One ESG challenge levelled at listed equity investors is the question of additionality. What do we add by investing? Lower cost of capital? One more dissenter at the annual remuneration vote? 

We can do more. What if by understanding a broader range of issues we can have higher quality conversations with senior executives that increase our influence and, with that influence, help companies make better strategic and operational decisions that result in better long-term outcomes? Not just for shareholders but for all stakeholders – isn’t that a fantastic opportunity? Isn’t that what ESG investment should be about?

More to do

I will not claim that Baillie Gifford has all the answers. We know this is a hugely complex area that is as challenging for our clients as it is for us as investors and the companies we invest in. We all still have much to learn.

What I do know, however, is that the easiest thing to do is crunch an ESG score using MSCI or an equivalent provider and tilt a portfolio to make yourself look good. 

Will you change the world by doing so? Will you guarantee attractive investment returns? Probably not. 

Over the next decade, there’s no doubt the focus on everything ESG-related will intensify. But the opportunity is not in gaming the numbers, it is about meaningfully engaging with the issues, understanding why they matter and seeing past the risks to the opportunity that they present. 

If you want any chance of avoiding a climate disaster or improving financial and social inclusion, then that’s what it will take. We aim to be in the vanguard.

Risk factors and important information

The views expressed in this article are those of the International Alpha team and should not be considered as advice or a recommendation to buy, sell or hold a particular investment. They reflect personal opinion and should not be taken as statements of fact nor should any reliance be placed on them when making investment decisions.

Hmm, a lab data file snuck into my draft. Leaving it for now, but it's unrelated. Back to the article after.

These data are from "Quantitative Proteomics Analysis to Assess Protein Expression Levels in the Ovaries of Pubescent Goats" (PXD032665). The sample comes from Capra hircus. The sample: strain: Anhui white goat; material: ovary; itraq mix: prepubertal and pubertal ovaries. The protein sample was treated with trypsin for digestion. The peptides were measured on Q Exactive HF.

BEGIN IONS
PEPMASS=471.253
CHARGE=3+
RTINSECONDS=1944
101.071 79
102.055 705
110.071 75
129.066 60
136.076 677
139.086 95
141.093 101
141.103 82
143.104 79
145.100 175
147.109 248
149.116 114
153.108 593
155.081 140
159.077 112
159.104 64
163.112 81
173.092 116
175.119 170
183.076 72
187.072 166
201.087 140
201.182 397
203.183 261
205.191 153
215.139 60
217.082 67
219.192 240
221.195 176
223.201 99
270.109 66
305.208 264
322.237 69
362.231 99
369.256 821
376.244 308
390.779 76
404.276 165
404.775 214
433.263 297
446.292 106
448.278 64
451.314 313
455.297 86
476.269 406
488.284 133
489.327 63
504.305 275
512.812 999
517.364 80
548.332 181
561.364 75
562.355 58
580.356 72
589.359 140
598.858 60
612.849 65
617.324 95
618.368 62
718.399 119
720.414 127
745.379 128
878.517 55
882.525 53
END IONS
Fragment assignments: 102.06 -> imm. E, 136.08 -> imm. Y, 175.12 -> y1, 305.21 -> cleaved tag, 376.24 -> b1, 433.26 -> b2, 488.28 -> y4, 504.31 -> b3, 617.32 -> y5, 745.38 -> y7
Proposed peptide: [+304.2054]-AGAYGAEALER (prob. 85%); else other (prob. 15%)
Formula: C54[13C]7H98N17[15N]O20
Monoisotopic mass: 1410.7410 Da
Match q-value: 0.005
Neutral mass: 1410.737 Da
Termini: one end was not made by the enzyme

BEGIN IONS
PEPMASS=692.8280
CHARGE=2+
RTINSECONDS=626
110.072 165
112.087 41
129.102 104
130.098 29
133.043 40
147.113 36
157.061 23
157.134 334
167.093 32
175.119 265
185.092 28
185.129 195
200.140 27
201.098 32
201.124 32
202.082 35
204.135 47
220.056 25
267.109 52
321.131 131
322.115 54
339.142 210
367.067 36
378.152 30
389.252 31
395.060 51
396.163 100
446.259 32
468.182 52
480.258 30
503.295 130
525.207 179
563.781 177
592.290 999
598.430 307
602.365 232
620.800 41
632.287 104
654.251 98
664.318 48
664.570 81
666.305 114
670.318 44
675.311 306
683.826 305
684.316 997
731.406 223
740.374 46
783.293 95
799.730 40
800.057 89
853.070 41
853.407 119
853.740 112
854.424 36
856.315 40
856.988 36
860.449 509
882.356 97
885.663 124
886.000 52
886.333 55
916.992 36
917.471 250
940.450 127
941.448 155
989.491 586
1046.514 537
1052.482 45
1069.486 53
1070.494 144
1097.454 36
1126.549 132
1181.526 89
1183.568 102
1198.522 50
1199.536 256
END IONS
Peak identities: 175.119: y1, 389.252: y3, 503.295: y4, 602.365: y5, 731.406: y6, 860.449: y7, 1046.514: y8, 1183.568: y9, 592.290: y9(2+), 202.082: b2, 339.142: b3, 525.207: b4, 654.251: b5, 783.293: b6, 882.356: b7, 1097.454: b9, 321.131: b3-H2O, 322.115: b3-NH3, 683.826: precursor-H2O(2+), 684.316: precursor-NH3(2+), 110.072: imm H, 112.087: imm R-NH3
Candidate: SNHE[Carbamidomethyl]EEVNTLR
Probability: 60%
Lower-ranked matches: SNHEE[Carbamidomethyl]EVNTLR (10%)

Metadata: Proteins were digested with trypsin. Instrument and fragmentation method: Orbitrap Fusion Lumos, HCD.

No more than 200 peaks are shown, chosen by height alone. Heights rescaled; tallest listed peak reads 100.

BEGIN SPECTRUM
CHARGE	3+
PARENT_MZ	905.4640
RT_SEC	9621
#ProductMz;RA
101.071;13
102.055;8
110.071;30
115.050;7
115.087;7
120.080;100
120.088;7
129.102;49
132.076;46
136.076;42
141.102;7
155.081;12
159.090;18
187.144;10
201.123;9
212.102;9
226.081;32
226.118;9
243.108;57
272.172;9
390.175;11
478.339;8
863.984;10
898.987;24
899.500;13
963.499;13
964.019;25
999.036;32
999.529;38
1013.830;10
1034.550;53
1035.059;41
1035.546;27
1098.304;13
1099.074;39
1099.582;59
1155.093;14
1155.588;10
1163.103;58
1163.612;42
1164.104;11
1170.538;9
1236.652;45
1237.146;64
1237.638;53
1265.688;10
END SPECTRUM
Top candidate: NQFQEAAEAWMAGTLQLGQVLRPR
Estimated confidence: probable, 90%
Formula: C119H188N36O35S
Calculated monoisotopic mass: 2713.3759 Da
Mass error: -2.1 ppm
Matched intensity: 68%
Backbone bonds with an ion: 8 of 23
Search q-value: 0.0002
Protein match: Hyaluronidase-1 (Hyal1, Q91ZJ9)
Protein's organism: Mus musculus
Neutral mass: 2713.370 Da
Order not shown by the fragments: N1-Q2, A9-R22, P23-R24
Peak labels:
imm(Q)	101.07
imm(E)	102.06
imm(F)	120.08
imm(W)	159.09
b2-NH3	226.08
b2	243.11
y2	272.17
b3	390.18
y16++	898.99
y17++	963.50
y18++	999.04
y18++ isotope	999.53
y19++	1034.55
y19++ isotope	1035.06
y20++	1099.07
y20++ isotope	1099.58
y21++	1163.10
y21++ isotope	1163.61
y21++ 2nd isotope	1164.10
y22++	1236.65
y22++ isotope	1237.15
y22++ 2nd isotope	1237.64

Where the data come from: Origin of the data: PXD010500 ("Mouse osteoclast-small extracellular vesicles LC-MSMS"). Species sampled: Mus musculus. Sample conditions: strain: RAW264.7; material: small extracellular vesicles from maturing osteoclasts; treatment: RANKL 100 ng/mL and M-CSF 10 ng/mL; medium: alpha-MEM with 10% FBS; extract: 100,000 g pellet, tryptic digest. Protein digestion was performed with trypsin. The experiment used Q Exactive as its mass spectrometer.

This communication was produced and approved in November 2021 and has not been updated subsequently. It represents views held at the time of writing and may not reflect current thinking.

Potential for Profit and Loss

All investment strategies have the potential for profit and loss. Past performance is not a guide to future returns.

Stock Examples

Any stock examples and images used in this article are not intended to represent recommendations to buy or sell, neither is it implied that they will prove profitable in the future. It is not known whether they will feature in any future portfolio produced by us. Any individual examples will represent only a small part of the overall portfolio and are inserted purely to help illustrate our investment style.

This article contains information on investments which does not constitute independent research. Accordingly, it is not subject to the protections afforded to independent research and Baillie Gifford and its staff may have dealt in the investments concerned.

Annual Discrete Performance to 30 September Each Year (%)






International Alpha Composite

22.1 2.7 1.3 23.7 15.4


20.2 2.3 -0.7 3.4 24.4
Annualised returns to 30 September 2021 (%)

1 Year

5 Years

10 Years

International Alpha Composite

15.4 12.6 11.0


24.4 9.4 8.0

StatPro, MSCI. US dollars. The International Alpha strategy is more concentrated than the MSCI ACWI ex US Index.

The MSCI ACWI ex US Index is a free float-adjusted market capitalization weighted index that is designed to measure equity market performance in the global developed and emerging markets, excluding the United States. This unmanaged index does not reflect fees and expenses and is not available for direct investment. The Fund is more concentrated than the MSCI ACWI ex US Index.

Baillie Gifford Overseas Limited is wholly owned by Baillie Gifford & Co. Baillie Gifford Overseas Limited provides investment management and advisory services to non-UK clients. Both are authorized and regulated by the Financial Conduct Authority. Baillie Gifford Overseas Limited is registered with the SEC in the United States of America.

Baillie Gifford International LLC is wholly owned by Baillie Gifford Overseas Limited; it was formed in Delaware in 2005 and is registered with the SEC. It is the legal entity through which Baillie Gifford Overseas Limited provides client service and marketing functions in North America.

All information is sourced from Baillie Gifford & Co and is current unless otherwise stated.

The images used in this document are for illustrative purposes only.